This post is part of a series on Resurrection Theology for the Severely Transsexed.
What is hope?
In the Christian tradition there are a whole slew of “natural” moral virtues that a person can live up to by habitual good deeds, most notably prudence, justice, temperance, and fortitude. However the three most important virtues, the ones that form the core of true Christian living, are utterly supernatural. Faith, hope, and love are known as the theological virtues, and they are the basis of life in Christ. Whereas other virtues rely simply on the ordering of our lives according to reason and ethics, faith, hope and love are miraculous in origin. We rely on God to give us these virtues, sustain them, and bring them to completion. What is notable about all three of these is they are concerned almost entirely with complete surrender to God. It would be ludicrous to embark on a journey of faith, or hope, or love, without the grace of God to carry us there.
The theological virtue most associated with the Easter Season is hope. According to the Catechism of the Catholic Church (1818):
The virtue of hope responds to the aspiration to happiness which God has placed in the heart of every man; it takes up the hopes that inspire men’s activities and purifies them so as to order them to the Kingdom of heaven; it keeps man from discouragement; it sustains him during times of abandonment; it opens up his heart in expectation of eternal beatitude. Buoyed up by hope, he is preserved from selfishness and led to the happiness that flows from charity.
So according to the Catechism, hope is intimately tied to our innate desire for happiness. However, it is not merely the desire to be happy. God takes our natural desires which incline us to seek joy and fulfillment and transforms them into a supernatural drive. We find ourselves propelled toward an eternal perspective beyond the mere stimulus-response of our animal desires.
An Easter People
At many times Christians have been accused of being too other-worldly, too spiritual, too naïve in their hope for “something to come.” Christian piety is caricatured as a dour pious widow pining away for the netherworld, saying Hail Mary’s until she’s blue in the face as she marks the days to her death.
The lie is that Christianity inherently despises the world, and thus finds no joy in the here and now. For millenials like me who resonate with a carpe diem – or, ahem, YOLO – spin on things, it’s understandable that so many fear Christianity.
Of course, the fear is unwarranted.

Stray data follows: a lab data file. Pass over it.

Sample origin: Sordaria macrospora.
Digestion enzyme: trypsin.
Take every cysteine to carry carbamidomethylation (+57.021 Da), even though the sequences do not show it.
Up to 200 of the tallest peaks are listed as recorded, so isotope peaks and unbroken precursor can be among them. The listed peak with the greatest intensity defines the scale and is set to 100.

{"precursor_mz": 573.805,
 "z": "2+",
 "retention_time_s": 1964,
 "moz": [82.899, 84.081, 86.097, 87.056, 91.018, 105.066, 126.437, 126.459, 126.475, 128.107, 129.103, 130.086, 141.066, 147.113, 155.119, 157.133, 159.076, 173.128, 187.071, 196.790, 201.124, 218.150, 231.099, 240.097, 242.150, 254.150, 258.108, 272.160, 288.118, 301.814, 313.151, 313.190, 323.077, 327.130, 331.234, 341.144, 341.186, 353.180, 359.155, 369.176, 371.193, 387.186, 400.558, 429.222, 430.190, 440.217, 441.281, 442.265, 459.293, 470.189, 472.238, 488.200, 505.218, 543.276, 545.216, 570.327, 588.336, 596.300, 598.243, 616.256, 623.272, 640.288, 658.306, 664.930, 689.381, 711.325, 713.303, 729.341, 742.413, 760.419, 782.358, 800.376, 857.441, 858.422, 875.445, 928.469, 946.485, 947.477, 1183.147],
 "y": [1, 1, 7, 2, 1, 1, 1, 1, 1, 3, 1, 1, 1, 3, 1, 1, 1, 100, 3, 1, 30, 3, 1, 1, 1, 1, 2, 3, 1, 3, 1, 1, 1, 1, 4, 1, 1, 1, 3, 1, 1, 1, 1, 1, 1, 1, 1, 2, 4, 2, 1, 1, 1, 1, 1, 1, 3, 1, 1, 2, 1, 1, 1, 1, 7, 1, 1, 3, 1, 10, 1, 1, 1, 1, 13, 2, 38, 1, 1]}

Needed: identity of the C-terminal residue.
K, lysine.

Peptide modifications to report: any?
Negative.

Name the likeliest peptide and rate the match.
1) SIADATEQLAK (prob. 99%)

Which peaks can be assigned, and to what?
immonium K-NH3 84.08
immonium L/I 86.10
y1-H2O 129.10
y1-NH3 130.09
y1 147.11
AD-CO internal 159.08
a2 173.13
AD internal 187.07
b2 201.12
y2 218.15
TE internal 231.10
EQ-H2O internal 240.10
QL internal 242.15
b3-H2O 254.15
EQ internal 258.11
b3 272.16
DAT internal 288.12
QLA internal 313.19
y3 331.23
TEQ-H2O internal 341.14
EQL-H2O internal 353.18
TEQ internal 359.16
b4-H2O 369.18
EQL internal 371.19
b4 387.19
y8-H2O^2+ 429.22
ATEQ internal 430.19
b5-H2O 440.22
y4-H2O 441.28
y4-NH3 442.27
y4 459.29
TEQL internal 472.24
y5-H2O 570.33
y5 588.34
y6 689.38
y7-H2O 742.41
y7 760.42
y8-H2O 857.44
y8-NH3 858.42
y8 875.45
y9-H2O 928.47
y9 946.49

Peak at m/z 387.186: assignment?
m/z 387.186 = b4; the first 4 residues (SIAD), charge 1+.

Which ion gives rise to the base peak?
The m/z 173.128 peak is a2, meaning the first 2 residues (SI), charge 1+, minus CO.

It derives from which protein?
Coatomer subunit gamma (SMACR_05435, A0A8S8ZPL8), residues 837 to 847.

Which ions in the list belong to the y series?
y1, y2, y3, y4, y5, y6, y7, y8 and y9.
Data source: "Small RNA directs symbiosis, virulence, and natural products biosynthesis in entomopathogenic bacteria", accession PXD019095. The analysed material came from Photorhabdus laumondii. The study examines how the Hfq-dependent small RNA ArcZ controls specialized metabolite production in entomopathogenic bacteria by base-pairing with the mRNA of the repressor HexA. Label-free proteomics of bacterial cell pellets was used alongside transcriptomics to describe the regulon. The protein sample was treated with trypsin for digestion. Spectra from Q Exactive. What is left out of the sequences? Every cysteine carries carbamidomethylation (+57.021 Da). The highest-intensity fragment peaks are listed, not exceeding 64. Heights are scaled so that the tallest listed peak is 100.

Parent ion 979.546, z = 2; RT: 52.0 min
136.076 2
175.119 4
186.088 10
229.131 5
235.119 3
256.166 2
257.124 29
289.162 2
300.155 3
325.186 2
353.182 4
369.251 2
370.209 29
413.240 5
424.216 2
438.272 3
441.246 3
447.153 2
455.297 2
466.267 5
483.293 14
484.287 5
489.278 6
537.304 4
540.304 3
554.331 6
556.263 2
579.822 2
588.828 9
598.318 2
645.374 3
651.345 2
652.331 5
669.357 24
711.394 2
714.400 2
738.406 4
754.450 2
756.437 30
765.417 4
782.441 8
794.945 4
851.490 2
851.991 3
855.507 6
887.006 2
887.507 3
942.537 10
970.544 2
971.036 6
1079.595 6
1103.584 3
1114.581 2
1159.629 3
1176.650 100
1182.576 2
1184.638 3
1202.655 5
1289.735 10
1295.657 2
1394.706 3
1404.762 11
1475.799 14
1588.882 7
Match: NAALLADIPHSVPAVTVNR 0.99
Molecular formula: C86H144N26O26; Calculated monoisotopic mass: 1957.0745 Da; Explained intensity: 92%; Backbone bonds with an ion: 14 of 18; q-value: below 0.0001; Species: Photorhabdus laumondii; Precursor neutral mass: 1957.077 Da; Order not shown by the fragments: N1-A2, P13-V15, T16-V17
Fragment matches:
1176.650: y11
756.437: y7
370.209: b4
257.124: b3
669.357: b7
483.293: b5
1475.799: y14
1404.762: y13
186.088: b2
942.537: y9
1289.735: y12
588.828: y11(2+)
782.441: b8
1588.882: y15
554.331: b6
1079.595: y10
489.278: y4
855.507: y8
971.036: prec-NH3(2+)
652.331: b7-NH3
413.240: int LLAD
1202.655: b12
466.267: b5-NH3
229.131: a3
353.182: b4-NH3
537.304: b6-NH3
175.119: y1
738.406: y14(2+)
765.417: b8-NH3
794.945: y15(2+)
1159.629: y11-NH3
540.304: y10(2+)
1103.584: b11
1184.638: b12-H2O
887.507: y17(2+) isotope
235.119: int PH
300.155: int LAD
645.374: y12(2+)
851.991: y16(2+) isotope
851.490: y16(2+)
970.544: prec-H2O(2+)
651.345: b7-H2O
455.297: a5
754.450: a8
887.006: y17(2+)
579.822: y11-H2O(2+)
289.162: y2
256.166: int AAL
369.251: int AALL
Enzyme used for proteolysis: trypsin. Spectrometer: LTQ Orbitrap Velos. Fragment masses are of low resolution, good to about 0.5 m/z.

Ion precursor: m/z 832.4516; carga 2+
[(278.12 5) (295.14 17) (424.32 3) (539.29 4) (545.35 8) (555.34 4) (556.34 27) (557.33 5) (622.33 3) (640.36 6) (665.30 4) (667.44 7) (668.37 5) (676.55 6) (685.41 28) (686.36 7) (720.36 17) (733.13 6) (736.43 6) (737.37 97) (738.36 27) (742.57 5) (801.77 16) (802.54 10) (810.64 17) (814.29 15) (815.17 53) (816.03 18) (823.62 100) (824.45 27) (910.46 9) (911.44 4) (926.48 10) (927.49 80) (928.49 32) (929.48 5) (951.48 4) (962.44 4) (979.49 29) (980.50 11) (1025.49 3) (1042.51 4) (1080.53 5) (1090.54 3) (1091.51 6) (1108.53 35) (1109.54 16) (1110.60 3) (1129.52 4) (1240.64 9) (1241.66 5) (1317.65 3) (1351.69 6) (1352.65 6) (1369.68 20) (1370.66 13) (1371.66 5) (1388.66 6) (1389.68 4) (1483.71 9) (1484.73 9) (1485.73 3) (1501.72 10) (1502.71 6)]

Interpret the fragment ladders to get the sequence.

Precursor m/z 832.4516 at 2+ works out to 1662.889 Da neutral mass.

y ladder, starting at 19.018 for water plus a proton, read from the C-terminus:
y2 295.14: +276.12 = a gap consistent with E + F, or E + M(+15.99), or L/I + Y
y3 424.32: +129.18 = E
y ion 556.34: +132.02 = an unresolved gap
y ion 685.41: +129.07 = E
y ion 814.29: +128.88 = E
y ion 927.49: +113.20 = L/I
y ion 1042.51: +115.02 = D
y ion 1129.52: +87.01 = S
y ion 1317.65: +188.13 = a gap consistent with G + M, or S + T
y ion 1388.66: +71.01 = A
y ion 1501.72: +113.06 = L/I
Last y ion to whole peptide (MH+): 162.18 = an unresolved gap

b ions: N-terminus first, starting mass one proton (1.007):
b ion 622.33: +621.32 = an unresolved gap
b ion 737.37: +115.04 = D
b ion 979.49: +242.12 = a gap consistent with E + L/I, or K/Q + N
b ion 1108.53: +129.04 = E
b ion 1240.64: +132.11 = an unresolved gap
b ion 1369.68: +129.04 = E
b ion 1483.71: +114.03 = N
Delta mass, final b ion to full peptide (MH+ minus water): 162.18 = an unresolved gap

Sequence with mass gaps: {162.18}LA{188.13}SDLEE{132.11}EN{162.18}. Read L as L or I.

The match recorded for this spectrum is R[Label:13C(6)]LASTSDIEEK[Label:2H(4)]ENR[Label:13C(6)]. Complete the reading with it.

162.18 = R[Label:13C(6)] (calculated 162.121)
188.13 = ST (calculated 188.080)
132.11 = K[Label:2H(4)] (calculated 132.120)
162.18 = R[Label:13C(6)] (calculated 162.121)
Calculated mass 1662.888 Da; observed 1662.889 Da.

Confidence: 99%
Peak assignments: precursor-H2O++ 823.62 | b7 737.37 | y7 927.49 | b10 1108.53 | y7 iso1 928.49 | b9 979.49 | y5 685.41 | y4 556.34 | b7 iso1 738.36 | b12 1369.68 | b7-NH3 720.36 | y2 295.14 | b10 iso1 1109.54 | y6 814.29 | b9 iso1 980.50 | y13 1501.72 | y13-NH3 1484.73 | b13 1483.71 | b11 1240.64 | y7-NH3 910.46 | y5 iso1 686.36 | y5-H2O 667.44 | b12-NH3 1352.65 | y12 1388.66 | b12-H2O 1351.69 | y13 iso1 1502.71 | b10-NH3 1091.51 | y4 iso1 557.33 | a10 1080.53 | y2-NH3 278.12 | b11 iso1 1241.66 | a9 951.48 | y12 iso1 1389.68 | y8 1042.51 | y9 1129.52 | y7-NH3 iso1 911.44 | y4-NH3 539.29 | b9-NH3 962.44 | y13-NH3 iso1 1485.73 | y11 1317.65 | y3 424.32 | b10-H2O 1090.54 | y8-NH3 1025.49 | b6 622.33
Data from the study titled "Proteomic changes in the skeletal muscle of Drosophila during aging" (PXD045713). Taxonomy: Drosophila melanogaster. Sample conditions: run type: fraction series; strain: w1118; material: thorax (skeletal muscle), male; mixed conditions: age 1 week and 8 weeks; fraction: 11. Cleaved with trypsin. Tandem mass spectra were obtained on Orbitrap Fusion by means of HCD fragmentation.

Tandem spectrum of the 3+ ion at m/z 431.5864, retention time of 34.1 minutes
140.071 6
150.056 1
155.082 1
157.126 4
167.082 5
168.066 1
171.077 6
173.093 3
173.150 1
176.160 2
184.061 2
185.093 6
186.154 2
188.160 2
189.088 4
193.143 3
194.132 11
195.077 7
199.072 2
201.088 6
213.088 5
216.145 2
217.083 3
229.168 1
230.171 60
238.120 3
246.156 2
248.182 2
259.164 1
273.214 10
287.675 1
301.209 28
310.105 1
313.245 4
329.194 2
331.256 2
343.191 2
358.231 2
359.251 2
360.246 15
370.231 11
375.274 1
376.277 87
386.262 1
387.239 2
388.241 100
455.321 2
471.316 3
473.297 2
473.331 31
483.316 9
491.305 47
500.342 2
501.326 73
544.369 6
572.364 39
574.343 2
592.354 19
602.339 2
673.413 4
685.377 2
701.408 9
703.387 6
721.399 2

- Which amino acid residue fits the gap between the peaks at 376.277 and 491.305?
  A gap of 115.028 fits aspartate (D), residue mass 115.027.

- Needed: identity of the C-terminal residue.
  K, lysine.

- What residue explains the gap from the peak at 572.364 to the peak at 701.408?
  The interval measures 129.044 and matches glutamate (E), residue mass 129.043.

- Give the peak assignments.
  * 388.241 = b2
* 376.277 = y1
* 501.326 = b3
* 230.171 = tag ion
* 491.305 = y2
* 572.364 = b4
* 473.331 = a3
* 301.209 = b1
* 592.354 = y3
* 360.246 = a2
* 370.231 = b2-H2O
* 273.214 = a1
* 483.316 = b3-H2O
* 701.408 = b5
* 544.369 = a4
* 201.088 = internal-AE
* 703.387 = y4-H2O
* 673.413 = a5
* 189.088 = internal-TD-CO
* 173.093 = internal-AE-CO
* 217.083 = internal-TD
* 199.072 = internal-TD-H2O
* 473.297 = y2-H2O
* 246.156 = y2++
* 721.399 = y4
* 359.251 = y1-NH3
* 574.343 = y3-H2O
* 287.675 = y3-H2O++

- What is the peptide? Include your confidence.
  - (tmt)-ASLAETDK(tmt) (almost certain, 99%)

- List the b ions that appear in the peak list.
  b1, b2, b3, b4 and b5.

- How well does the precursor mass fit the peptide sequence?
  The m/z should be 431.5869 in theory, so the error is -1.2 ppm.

While Christians hope at least in part for a heavenly life, it isn’t primarily grounded in some vague promise of a “life to come.” As St. Paul says in 1 Corinthians: if Christ is not raised from the dead, then the entire Christian faith is meaningless (1 Cor 15:17). Christ’s Resurrection makes the difference. Christian hope isn’t in a ghostly afterlife, but in a promise of new “life in abundance” (John 10:10). As Jesus says: “The kingdom of God is not coming with things that can be observed; nor will they say, ‘Look, here it is!’ or ‘There it is!’ For, in fact, the kingdom of God is among you” (Luke 17:20b-21).
The Resurrection of Christ makes the difference because it takes a distant promise of salvation and makes it historical. Anyone can hope in a distant whatever in the future, but the Resurrection gives Christians a concrete hope for salvation, not only from time but even within time. “Therefore, if anyone is in Christ, the new creation has come: The old has gone, the new is here!” (2 Cor 5:17). The Resurrection gives us a literal embodiment of the hope ‘that is to come’ and makes it a hope for a “living hope” and “new birth” (1 Peter 1:3).
Such a phenomenon – that of being made a new creation – is not a distant thing that we will experience only at the end of time. Rather, we can begin to live as people of the Resurrection now…
Pope John Paul speaks of sin as the rupture of soul and body. Death is the ultimate antithesis between soul and body; and Resurrection heals the rupture. To be truly pro-life is to choose to follow our pure hearts, formed by grace.
– Monica Ashour, TOBET Executive Director, 2010 Summer Newsletter.
How does such Easter hope play out in the lives of transgender Christians? What does the Resurrection mean for them? In this series of posts I’ll attempt to unpack what that might look like.
One thing above all is clear to me: transgender persons are called to hope. Any theology or pastoral care that causes transgender persons to despair does not come from Christ. We’ve heard time and time again the words of Jesus to “take up your cross daily and follow me” (Luke 9:23), but this calling is empty without knowledge of the Resurrection. If transgender persons are to find their true cross and bear it daily, they need to do so in light of the final destination.